Baltimore art-rockers Ponytail might just be the most exquisite tantrum you’ll ever see. If bands were movies, they’d be the imaginary food fight scene in “Hook” – remember, the one where all the ragamuffin kids are throwing neon, play-doh-looking pies at each other? That’s Ponytail’s music in a nutshell: a hyperactive, technicolor rush of joy that sounds like a bunch of kids on a sugar high. There’s something distinctly Peter Pan (or, perhaps more accurately, Lost Boy) about their sound, a quality music critics from Tiny Mix Tapes to The New York Times have spent countless adjectives and comparisons trying to pin down. They’re a little Deerhoof, a little Boredoms, a little “kids at summer camp… on the wrong side of four pitchers of bug juice” (as one Pitchfork reviewer wrote), but mostly Ponytail’s music is simply and startlingly original. At first listen, their music – a reeling net of speedy, surf-infused guitar, punctuated by the yelps and trills of vocalist Molly Siegel – sounds like barely controlled chaos, ecstatic, freewheeling jam sessions that are able to strike their notes of frenzied perfection only through luck. Yet further listens reveal a surefooted complexity embedded within Ponytail’s bright sonic fizz.
This shouldn’t be too surprising, given the band’s origins. The quartet, which comprises Ken Seeno and Dustin Wong on guitars, Molly Siegel on vocals, and Jeremy Hyman on drums, came together almost four years ago through a class project at MICA, where they all studied visual art. Since then, they’ve released two albums, “Kamehameha” and “Ice Cream Spiritual,” made tons of music writers cream themselves, and toured internationally. Next Friday, April 24, Ponytail will be playing a free show at Eclectic along with Miracles of Modern Science. In anticipation of that, the Argus talked to guitarists Wong and Seeno via email about their musical influences, Dragonball Z and the imminent zombie apocalypse.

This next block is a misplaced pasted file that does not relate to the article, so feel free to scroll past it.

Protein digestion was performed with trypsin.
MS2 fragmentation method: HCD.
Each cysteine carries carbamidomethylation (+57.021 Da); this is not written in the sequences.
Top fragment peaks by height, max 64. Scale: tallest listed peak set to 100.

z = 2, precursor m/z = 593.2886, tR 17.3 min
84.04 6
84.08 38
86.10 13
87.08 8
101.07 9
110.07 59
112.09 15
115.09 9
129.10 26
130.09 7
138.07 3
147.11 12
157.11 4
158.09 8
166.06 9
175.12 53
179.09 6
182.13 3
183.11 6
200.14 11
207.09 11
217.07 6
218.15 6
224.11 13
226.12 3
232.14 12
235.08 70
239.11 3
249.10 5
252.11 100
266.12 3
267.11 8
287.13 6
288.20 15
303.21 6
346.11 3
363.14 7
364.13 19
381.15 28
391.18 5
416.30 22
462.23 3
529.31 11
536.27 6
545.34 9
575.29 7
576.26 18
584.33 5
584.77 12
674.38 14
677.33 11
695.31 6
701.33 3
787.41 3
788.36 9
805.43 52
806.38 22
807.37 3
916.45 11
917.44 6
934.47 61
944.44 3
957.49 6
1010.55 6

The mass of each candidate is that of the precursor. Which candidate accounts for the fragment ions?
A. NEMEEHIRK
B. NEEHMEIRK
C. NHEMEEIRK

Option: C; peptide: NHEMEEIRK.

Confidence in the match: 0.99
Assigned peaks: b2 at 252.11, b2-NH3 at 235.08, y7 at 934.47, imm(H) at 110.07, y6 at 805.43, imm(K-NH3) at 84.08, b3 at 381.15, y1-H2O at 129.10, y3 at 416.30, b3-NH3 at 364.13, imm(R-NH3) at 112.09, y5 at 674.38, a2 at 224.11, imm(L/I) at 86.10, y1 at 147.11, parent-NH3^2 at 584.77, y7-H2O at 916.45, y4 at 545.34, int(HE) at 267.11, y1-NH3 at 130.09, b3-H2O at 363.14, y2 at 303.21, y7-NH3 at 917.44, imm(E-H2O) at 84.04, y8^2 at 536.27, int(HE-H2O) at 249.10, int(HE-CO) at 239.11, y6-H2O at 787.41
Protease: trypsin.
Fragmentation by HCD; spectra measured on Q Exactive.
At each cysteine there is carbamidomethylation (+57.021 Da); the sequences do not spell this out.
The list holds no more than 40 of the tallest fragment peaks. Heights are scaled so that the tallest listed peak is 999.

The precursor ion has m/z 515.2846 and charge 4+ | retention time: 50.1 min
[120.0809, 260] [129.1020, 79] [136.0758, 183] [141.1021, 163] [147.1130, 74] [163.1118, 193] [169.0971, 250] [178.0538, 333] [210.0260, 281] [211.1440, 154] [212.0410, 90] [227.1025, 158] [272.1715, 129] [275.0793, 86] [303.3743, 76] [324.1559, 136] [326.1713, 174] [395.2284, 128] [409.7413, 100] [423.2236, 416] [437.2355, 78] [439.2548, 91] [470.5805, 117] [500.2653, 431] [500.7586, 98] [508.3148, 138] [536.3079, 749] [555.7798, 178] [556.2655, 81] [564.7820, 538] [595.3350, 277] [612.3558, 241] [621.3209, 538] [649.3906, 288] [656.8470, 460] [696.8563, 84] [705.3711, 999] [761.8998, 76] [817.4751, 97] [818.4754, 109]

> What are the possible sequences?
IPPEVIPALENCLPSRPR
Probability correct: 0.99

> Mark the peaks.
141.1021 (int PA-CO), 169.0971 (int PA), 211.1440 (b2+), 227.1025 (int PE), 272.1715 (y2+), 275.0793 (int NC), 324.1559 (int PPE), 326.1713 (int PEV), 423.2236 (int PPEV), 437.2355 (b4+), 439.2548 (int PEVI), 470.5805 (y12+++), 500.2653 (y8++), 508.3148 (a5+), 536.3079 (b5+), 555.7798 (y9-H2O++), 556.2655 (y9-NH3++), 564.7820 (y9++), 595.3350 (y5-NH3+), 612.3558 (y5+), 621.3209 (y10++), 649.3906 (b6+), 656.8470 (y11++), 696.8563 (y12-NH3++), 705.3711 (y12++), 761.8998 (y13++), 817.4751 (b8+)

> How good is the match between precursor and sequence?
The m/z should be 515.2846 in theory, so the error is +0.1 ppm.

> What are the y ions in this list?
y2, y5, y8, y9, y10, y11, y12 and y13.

Argus: You’re about to go on tour. Where are you most excited to play?
Ken Seeno: Actually I’m pretty excited to see Wesleyan. I’ve heard a lot of good stuff about the place, especially the experimental music side of things. [I’m] also perpetually pumped about San Francisco and L.A. Duh!
Dustin Wong: I really love going to Montreal, I think its such a beautiful city. Also Birmingham, Alabama. Never been! I’ve heard a lot of great things about the bottle tree so I’m very excited about that.
Argus: Speaking of being away, do you guys have still have jobs outside of the band? If so, what do you do?
KS: Some of us do work part-time just to support ourselves a little. Molly’s been working at Port Discovery in Baltimore and doing art handling in D.C. I work for an artist in Baltimore. Dustin does design and animation for a company in Japan.
Argus: A lot of music writers have emphasized the ebullient, childlike elements of your music. How did that sound develop? Was it something you were actively going for, or something you kind of discovered in the process of playing together?
DW: It all came together very naturally but with a lot of effort. We all know what we like. It’s not really distinct sound or aesthetic goal but more of reaching a common ground. That common ground, I guess, is the childlike realm you are talking about.
Argus: There’s also been a lot of attention paid to Molly’s vocals. How did her style come about? Do you think there’ll ever be a time when the band moves to more conventional vocals with lyrics?
DW: I don’t know if we’ll move into that direction. If the music calls for words we might, but I think we only bring in elements if the music is asking for it. Molly’s vocals really came about organically through trial and error. It took Molly about halfway through the tour a few summers ago to actually figure out solid vocal parts for most of the songs in “Ice Cream Spiritual.” I remember her being like, “I finally figured it out!” So cute.